My father is Don Trunkey. He was a renowned trauma surgeon and is finally retired to Idaho. This web site will be about his life and achievements. I will put an interview where my Dad talks about his career on the References page along with some newpaper articles.
If you would like to contribute a story about Dr. Trunkey, please email Derek using “trunkeyd at gmail.com. ”
Basic Biography from OHSU:
Donald Dean Trunkey was born, raised, and educated in the state of Washington. He graduated with an M.D. from University of Washington in 1963 in the hope of becoming a General Practitioner. He interned under J. Englebert Dunphy at the University of Oregon Medical School, who became his mentor and turned his focus to surgery. When Trunkey was drafted into the Army, Dunphy went to San Francisco to begin one of the first trauma centers. He brought Trunkey in to join him after his service, and also got him a surgical Fellowship in Texas. On his return Trunkey rose to become chief of surgery for San Francisco General Hospital for 8 years. He then came back to Oregon to build a trauma system as Dept. Chairman over the next 15 years. An important interlude saw him as chief of surgery in an army hospital in Saudi Arabia during Desert Storm. After the chairmanship he returned to teaching and lecturing on a global scale as a Professor and Professor Emeritus.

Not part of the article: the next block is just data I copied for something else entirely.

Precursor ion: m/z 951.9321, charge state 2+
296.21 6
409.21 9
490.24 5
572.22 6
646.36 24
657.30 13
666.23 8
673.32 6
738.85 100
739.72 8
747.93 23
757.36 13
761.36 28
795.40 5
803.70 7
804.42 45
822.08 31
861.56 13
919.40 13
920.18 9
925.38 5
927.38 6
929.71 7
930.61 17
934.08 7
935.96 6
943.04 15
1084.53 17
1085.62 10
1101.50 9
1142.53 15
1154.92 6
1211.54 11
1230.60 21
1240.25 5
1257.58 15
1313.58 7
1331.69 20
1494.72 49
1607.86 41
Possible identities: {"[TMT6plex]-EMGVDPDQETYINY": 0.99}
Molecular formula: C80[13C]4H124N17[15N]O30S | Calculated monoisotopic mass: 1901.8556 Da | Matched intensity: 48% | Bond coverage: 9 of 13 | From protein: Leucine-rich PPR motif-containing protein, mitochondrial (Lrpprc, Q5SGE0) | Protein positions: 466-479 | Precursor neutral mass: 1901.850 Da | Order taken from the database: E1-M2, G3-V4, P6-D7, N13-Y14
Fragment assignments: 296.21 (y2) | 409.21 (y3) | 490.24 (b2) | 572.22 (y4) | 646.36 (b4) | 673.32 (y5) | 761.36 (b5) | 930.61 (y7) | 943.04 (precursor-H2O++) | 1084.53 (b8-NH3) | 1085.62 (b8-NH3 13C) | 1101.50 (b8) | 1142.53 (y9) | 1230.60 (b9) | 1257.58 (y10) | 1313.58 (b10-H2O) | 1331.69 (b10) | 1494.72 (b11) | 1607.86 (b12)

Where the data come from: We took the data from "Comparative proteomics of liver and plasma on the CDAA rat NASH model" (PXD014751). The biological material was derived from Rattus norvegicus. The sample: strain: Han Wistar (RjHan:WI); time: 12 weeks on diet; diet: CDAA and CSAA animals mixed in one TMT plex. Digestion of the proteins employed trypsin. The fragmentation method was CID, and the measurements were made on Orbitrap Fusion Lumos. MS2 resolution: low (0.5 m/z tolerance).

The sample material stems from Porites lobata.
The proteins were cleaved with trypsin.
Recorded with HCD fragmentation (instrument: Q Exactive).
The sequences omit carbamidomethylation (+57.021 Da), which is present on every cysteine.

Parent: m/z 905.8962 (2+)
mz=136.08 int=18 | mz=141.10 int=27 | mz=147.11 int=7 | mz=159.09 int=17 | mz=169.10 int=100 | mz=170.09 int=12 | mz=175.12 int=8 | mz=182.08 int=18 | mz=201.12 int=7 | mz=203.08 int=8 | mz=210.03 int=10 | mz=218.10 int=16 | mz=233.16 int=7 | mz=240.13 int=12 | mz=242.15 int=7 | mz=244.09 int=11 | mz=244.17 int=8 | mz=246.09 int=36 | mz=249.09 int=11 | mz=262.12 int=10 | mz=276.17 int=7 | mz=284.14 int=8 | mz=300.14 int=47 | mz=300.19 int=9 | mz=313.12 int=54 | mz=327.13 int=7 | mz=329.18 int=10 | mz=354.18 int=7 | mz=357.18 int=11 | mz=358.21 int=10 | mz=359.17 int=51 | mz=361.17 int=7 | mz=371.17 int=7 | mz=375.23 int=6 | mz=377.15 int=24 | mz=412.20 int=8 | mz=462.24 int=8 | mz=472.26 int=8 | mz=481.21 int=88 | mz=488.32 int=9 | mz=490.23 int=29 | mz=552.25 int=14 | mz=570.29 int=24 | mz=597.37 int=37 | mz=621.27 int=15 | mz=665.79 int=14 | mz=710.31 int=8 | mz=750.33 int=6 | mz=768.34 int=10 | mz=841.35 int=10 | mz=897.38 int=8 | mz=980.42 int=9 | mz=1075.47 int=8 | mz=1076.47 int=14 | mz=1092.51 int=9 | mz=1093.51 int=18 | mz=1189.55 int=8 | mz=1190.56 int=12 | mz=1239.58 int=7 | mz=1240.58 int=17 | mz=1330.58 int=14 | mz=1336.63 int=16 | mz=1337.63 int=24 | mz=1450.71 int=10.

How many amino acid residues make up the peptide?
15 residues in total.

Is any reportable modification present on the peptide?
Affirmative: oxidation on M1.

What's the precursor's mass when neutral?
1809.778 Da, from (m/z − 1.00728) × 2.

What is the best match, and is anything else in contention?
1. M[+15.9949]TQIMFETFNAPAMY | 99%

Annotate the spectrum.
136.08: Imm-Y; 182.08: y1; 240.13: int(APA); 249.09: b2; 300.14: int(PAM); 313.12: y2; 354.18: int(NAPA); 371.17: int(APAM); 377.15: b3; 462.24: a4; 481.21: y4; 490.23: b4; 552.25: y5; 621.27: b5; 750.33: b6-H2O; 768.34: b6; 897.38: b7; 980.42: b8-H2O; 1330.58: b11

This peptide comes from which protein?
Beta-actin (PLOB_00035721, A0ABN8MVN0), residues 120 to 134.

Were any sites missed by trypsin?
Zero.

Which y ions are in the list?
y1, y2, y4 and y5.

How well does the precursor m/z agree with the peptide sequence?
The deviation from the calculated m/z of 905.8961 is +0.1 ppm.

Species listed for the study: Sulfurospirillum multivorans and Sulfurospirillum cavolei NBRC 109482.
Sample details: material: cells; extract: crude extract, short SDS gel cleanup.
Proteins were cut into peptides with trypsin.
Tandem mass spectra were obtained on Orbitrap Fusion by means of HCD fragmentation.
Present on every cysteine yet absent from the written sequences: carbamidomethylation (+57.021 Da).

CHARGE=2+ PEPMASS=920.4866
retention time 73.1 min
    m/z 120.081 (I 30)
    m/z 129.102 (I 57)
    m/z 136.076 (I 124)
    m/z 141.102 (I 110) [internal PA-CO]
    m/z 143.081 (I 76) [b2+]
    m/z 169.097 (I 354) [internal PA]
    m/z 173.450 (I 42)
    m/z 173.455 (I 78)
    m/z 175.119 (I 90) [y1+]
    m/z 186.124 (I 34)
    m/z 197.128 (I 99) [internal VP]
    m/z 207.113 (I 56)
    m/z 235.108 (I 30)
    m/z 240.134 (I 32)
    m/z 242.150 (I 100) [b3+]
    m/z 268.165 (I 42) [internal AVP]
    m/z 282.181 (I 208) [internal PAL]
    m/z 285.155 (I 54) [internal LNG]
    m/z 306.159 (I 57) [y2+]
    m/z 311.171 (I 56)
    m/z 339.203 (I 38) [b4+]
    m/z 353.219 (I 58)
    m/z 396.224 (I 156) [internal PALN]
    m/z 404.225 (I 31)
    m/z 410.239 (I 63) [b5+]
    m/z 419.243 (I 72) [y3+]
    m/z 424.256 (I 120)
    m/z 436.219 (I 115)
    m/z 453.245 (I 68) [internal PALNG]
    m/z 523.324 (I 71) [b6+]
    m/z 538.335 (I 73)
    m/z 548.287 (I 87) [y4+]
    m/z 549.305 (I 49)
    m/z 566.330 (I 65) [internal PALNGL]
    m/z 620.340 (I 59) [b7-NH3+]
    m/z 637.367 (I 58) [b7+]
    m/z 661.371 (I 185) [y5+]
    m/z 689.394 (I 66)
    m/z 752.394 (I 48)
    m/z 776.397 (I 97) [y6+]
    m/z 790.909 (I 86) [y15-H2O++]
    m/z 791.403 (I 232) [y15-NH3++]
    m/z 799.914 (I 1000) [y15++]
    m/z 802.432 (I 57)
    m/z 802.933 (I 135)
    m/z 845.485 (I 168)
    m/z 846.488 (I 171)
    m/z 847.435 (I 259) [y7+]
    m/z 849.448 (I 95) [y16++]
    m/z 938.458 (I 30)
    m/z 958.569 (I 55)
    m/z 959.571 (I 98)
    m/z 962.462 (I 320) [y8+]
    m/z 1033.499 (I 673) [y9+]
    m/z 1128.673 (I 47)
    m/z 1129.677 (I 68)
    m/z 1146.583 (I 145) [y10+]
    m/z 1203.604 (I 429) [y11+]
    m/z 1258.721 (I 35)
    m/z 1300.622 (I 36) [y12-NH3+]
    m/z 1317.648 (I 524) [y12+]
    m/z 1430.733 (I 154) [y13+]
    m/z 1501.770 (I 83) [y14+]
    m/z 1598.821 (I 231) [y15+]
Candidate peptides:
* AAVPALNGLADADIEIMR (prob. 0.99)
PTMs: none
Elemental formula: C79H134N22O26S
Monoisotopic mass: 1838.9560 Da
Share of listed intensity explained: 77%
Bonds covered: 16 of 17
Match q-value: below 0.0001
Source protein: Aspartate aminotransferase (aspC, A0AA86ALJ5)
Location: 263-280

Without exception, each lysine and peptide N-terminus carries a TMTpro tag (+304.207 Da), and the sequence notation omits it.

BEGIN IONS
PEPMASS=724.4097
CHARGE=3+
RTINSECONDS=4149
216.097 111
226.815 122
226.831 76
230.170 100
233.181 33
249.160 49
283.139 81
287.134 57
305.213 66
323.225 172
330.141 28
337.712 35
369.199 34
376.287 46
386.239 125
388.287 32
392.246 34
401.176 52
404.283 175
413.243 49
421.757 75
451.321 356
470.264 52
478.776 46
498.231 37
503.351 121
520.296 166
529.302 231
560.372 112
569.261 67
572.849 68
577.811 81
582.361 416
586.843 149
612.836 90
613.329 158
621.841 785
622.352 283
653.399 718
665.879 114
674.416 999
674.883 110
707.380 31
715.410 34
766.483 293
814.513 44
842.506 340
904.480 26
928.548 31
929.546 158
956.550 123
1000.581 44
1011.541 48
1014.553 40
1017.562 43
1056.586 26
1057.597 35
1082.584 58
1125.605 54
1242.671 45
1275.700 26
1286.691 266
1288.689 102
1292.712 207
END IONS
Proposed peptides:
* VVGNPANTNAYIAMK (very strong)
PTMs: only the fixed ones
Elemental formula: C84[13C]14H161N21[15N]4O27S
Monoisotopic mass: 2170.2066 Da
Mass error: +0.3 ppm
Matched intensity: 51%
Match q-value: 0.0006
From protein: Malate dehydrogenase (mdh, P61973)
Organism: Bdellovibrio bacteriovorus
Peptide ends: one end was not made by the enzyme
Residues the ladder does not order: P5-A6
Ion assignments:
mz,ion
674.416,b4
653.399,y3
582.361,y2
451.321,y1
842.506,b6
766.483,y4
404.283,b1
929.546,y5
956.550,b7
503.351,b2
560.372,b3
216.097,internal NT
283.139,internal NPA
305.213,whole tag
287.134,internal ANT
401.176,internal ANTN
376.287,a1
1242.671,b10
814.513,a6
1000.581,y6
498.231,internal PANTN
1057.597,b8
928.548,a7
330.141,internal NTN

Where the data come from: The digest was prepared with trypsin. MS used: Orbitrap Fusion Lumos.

His varied experiences influenced his thoughts and actions on trauma care. In the Army rampant alcoholism led him to institute A.A. programs. In San Francisco the drug wars of the ‘60s made him both an expert in gunshot wounds, and an advocate for controversial measures like gun control and drug legalization. Work with traffic accident victims led him to lobby for seat-belt and helmet laws. Likewise, exposure to the Texas Burn Unit not only led him to replicate one in San Francisco, but also to research fire-retardant clothing and self-extinguishing cigarettes. His wartime service likewise gave him an up-close look at the current state and problems of combat medicine.
Trunkey’s decades-long involvement with trauma and trauma systems led to new surgical protocols of both invasive and non-operative types; the authorship of hundreds of articles and book chapters; the delivery of innumerable lectures; and participation in over 30 professional organizations.